US4407238A - Methanol dissociation using a copper-chromium-manganese catalyst - Google Patents

Methanol dissociation using a copper-chromium-manganese catalyst Download PDF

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Publication number
US4407238A
US4407238A US06/315,115 US31511581A US4407238A US 4407238 A US4407238 A US 4407238A US 31511581 A US31511581 A US 31511581A US 4407238 A US4407238 A US 4407238A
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catalyst
methanol
process
hydrogen
fuel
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US06/315,115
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Heeyoung Yoon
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C0NSOLIDATION COAL Co
Consolidation Coal Co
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Conoco Inc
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    • BPERFORMING OPERATIONS; TRANSPORTING
    • B01PHYSICAL OR CHEMICAL PROCESSES OR APPARATUS IN GENERAL
    • B01JCHEMICAL OR PHYSICAL PROCESSES, e.g. CATALYSIS OR COLLOID CHEMISTRY; THEIR RELEVANT APPARATUS
    • B01J23/00Catalysts comprising metals or metal oxides or hydroxides, not provided for in group B01J21/00
    • B01J23/70Catalysts comprising metals or metal oxides or hydroxides, not provided for in group B01J21/00 of the iron group metals or copper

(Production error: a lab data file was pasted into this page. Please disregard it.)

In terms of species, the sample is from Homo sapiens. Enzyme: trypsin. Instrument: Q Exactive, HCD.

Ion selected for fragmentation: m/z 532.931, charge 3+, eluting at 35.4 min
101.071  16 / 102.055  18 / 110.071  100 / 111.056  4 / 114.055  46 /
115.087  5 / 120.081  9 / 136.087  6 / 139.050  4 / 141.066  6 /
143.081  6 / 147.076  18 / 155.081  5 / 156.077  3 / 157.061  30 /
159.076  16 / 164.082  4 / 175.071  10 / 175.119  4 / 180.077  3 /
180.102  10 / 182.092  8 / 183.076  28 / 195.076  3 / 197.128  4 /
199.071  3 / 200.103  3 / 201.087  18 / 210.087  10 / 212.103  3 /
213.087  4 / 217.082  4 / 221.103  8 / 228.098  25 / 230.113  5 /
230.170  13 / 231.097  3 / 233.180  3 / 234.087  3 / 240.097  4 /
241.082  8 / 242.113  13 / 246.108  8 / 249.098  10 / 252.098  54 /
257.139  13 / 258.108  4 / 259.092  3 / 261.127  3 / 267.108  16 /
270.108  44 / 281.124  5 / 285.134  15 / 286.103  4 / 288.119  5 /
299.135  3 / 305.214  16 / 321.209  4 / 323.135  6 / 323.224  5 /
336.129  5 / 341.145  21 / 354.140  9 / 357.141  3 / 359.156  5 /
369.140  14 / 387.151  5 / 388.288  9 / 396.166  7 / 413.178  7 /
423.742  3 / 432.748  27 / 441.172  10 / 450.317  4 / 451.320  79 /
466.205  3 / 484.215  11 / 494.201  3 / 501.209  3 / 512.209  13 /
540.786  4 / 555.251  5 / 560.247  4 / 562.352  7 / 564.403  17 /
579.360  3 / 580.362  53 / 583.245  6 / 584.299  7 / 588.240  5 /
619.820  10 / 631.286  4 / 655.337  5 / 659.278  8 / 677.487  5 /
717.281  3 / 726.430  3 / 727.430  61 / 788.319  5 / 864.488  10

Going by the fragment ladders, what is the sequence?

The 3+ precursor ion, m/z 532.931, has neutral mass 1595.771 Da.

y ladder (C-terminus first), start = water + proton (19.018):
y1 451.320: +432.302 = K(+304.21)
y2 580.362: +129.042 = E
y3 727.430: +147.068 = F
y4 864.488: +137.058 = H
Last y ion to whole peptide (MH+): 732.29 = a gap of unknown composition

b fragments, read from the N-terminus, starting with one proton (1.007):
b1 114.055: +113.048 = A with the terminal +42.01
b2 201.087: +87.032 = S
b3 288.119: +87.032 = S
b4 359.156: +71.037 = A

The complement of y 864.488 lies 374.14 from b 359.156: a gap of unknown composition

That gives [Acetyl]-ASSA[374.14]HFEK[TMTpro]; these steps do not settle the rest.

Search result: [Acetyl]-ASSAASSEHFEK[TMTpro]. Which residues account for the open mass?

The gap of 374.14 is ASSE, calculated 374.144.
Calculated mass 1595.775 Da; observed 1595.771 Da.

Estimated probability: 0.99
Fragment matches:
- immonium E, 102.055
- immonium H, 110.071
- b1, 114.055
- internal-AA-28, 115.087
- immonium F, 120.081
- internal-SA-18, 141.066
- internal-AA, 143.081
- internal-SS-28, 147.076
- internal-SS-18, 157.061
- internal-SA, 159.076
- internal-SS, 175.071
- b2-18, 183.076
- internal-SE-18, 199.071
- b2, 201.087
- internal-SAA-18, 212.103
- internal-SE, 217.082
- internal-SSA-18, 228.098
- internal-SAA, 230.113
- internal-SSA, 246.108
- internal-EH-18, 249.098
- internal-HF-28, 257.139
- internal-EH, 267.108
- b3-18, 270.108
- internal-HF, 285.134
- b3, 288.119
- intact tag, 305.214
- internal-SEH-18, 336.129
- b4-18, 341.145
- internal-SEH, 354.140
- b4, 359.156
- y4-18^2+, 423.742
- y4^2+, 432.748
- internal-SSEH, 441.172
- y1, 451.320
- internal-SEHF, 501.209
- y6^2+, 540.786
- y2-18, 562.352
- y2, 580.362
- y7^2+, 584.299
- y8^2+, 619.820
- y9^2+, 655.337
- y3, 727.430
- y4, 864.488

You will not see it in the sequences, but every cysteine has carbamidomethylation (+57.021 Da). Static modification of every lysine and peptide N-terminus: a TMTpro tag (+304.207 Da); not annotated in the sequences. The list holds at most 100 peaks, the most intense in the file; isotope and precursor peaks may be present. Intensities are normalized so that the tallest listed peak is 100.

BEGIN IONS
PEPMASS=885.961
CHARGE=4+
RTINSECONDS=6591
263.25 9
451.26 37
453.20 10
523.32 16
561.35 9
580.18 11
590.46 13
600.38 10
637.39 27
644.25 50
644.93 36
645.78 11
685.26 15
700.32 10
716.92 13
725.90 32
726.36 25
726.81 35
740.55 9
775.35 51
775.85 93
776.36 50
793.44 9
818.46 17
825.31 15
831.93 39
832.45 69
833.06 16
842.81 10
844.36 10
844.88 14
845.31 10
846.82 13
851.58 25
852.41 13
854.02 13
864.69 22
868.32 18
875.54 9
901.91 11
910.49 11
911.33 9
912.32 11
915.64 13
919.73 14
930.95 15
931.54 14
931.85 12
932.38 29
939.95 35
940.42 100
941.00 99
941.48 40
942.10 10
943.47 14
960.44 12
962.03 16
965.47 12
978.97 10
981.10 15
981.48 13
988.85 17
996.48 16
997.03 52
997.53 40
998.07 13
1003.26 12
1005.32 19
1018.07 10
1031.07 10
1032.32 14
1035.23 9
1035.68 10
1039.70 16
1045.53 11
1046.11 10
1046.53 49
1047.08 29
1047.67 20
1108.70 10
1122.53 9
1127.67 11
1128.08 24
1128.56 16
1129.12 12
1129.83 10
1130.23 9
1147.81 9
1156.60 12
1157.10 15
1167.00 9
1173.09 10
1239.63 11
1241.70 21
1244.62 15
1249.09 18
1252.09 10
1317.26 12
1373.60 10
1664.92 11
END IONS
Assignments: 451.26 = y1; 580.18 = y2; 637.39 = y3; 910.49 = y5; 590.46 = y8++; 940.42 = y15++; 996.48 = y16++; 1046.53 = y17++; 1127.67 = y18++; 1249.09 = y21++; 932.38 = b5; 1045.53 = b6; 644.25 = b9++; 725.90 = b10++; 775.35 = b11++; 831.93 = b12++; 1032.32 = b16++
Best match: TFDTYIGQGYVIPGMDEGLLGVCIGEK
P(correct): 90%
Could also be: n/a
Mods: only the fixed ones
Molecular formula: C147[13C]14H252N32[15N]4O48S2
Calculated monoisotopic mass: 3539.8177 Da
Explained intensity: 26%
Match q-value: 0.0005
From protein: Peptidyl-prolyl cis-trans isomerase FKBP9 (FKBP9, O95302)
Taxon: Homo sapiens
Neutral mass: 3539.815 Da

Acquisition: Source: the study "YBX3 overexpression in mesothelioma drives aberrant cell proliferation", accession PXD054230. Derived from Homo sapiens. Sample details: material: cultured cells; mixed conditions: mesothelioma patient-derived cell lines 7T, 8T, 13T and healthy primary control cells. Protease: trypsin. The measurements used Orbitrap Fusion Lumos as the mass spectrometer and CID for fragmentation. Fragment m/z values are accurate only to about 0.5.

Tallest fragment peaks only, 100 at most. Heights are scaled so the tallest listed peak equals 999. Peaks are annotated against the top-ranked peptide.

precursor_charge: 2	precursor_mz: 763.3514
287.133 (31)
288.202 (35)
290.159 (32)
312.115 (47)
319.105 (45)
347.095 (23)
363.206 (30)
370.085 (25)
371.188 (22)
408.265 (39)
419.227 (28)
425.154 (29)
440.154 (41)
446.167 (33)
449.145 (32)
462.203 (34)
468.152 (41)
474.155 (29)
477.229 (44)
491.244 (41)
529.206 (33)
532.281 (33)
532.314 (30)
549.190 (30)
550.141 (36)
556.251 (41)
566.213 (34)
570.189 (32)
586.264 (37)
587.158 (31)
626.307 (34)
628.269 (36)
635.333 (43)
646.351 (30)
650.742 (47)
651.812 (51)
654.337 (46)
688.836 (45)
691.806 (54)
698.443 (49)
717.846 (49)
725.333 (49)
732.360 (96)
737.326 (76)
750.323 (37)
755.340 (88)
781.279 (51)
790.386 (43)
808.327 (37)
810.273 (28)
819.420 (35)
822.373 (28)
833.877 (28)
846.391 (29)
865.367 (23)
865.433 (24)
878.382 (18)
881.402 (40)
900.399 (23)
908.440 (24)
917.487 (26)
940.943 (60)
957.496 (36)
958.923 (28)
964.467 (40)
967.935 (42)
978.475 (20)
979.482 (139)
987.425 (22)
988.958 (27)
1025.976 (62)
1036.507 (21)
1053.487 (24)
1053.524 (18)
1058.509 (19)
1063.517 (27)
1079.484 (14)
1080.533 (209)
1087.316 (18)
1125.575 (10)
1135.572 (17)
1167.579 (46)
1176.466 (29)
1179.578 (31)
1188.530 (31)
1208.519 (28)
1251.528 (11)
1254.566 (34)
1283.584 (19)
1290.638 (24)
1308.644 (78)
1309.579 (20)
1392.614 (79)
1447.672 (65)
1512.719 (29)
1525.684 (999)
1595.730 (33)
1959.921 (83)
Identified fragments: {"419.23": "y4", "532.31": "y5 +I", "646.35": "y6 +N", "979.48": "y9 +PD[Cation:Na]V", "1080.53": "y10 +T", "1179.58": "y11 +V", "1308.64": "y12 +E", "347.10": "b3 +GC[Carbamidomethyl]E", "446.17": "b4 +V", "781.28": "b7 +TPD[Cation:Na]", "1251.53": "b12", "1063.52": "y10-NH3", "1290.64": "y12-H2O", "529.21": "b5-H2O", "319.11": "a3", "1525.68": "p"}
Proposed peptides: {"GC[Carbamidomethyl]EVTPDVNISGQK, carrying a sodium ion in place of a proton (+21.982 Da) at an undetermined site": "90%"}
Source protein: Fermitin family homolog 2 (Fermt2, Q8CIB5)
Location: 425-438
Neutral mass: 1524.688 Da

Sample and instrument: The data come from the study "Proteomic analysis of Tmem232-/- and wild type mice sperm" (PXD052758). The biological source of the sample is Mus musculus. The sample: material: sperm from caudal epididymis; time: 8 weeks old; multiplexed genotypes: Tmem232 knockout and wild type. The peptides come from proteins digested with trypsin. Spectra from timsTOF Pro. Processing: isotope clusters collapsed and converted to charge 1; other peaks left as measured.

• B01J23/76Catalysts comprising metals or metal oxides or hydroxides, not provided for in group B01J21/00 of the iron group metals or copper combined with metals, oxides or hydroxides provided for in groups B01J23/02 - B01J23/36
    • B01J23/84Catalysts comprising metals or metal oxides or hydroxides, not provided for in group B01J21/00 of the iron group metals or copper combined with metals, oxides or hydroxides provided for in groups B01J23/02 - B01J23/36 with arsenic, antimony, bismuth, vanadium, niobium, tantalum, polonium, chromium, molybdenum, tungsten, manganese, technetium or rhenium
    • B01J23/85Chromium, molybdenum or tungsten
    • B01J23/86Chromium
    • B01J23/868Chromium copper and chromium
    • CCHEMISTRY; METALLURGY
    • C01INORGANIC CHEMISTRY
    • C01BNON-METALLIC ELEMENTS; COMPOUNDS THEREOF; METALLOIDS OR COMPOUNDS THEREOF NOT COVERED BY SUBCLASS C01C
    • C01B3/00Hydrogen; Gaseous mixtures containing hydrogen; Separation of hydrogen from mixtures containing it; Purification of hydrogen
    • C01B3/02Production of hydrogen or of gaseous mixtures containing a substantial proportion of hydrogen
    • C01B3/22Production of hydrogen or of gaseous mixtures containing a substantial proportion of hydrogen by decomposition of gaseous or liquid organic compounds
    • FMECHANICAL ENGINEERING; LIGHTING; HEATING; WEAPONS; BLASTING
    • F02COMBUSTION ENGINES; HOT-GAS OR COMBUSTION-PRODUCT ENGINE PLANTS
    • F02BINTERNAL-COMBUSTION PISTON ENGINES; COMBUSTION ENGINES IN GENERAL
    • F02B1/00Engines characterised by fuel-air mixture compression
    • F02B1/02Engines characterised by fuel-air mixture compression with positive ignition